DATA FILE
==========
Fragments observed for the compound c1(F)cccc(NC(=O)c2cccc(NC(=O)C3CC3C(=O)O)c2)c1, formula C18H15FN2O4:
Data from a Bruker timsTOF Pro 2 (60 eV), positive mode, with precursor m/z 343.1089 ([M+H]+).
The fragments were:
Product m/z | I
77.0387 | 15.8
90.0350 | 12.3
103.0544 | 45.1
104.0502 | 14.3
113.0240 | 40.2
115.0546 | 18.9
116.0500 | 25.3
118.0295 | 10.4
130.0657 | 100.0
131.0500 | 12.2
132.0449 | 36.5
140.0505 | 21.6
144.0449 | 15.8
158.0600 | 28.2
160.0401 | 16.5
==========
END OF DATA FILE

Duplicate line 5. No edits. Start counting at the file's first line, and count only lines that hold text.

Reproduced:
77.0387 | 15.8